Ernest Hemingway may be best remembered for his spare and true sentences, but Papa’s legacy is not limited to literature. Some of his books might be considered among the greatest of the 20th century, but as A.A. Gill has pointed out, for better or worse, his novels often read like cocktail lists.
The writer’s enthusiasm for bars, booze, and the art of the cocktail is well documented, and certainly, Hemingway helped introduce some now-classic cocktails to American drinkers - most famously the Papa Doble.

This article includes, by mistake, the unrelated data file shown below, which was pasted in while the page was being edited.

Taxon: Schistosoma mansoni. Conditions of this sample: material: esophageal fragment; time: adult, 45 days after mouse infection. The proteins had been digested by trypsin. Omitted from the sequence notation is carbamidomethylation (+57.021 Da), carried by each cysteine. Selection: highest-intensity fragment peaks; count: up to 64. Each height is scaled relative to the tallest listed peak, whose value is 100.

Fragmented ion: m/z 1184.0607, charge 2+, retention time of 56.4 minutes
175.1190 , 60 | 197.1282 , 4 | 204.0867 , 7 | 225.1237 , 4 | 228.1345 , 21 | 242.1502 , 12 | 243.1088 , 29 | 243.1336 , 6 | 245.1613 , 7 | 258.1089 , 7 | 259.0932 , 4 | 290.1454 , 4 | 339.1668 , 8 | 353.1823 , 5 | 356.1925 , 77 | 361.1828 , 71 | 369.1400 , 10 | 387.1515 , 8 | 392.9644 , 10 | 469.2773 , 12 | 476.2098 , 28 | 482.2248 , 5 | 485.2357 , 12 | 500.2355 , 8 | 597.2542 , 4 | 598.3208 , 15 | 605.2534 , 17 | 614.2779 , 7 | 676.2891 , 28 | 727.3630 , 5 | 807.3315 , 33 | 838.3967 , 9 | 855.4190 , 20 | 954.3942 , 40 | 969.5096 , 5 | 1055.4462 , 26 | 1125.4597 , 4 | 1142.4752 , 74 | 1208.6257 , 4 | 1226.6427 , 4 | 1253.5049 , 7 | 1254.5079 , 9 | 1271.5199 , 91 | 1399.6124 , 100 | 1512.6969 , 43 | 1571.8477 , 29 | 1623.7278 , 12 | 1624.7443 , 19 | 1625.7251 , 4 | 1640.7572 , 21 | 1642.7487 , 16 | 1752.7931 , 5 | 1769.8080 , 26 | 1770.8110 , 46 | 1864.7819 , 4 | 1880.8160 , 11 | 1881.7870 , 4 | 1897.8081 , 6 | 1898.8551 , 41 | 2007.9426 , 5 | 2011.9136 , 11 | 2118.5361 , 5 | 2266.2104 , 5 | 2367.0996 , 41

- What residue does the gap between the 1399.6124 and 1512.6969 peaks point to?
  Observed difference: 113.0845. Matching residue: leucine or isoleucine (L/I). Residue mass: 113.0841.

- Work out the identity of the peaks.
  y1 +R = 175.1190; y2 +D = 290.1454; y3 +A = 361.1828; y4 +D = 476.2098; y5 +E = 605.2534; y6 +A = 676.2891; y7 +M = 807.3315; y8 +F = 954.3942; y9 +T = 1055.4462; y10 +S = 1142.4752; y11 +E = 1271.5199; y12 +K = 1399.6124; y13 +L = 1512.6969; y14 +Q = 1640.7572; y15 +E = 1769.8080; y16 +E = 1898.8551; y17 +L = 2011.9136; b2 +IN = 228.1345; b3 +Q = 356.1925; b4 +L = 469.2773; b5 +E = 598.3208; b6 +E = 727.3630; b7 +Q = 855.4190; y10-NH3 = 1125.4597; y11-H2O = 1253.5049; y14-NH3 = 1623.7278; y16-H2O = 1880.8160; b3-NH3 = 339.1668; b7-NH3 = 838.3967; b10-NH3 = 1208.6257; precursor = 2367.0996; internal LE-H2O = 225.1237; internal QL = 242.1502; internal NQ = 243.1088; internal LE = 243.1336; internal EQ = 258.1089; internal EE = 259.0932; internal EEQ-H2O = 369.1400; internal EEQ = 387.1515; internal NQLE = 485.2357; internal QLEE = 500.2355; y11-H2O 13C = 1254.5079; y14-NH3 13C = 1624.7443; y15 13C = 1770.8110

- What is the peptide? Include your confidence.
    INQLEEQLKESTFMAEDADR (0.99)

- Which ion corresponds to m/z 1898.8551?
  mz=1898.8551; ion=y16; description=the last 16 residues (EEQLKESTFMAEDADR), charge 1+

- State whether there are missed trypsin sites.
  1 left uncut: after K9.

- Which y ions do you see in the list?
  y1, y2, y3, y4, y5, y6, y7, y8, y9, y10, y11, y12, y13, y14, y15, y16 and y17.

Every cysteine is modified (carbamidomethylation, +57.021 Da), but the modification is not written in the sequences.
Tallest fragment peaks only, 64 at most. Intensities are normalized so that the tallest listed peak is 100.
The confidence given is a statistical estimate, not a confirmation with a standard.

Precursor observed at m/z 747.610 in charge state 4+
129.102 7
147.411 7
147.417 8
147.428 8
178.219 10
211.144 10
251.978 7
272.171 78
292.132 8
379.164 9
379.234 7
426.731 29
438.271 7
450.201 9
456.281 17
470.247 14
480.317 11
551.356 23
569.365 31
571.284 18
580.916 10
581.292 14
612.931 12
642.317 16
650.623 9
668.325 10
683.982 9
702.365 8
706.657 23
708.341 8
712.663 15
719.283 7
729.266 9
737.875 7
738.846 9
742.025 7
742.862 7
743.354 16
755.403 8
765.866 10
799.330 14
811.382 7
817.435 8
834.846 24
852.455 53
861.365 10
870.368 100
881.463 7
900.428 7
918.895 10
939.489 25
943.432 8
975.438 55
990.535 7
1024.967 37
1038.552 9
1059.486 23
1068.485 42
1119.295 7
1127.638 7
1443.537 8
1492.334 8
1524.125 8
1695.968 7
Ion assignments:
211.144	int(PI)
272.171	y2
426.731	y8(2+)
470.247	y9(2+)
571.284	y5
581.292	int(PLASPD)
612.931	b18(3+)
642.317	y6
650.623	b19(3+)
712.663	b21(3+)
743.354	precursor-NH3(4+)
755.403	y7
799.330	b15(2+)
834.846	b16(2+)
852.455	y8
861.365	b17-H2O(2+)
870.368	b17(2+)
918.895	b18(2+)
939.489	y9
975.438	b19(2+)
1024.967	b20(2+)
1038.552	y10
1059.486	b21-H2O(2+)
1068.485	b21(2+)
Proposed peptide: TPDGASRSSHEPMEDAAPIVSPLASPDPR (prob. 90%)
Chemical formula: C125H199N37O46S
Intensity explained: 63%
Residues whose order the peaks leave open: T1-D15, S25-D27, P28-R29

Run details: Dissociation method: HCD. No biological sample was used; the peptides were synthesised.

But, even Hemingway had to work his way up to his first daiquiri of the day. Usually - at least, when he was in Paris - he’d start the day at a sidewalk cafe on La Rive Gauche and read the Herald Tribune with a simple cognac and soda.
To be like Papa, all you need to do is pour two parts good cognac to five parts Schweppes Soda Water over ice. A dash of good bitters will make it pop. Unfortunately, the Herald Tribune is no more, but you can always read the Times.
For those who want to know more about Hemingway’s influence on cocktail culture (and its influence on him) Philip Greene’s To Have and Have Another: A Hemingway Cocktail Companion contains everything you need to know on the subject.
Check out how to make a Cognac and Soda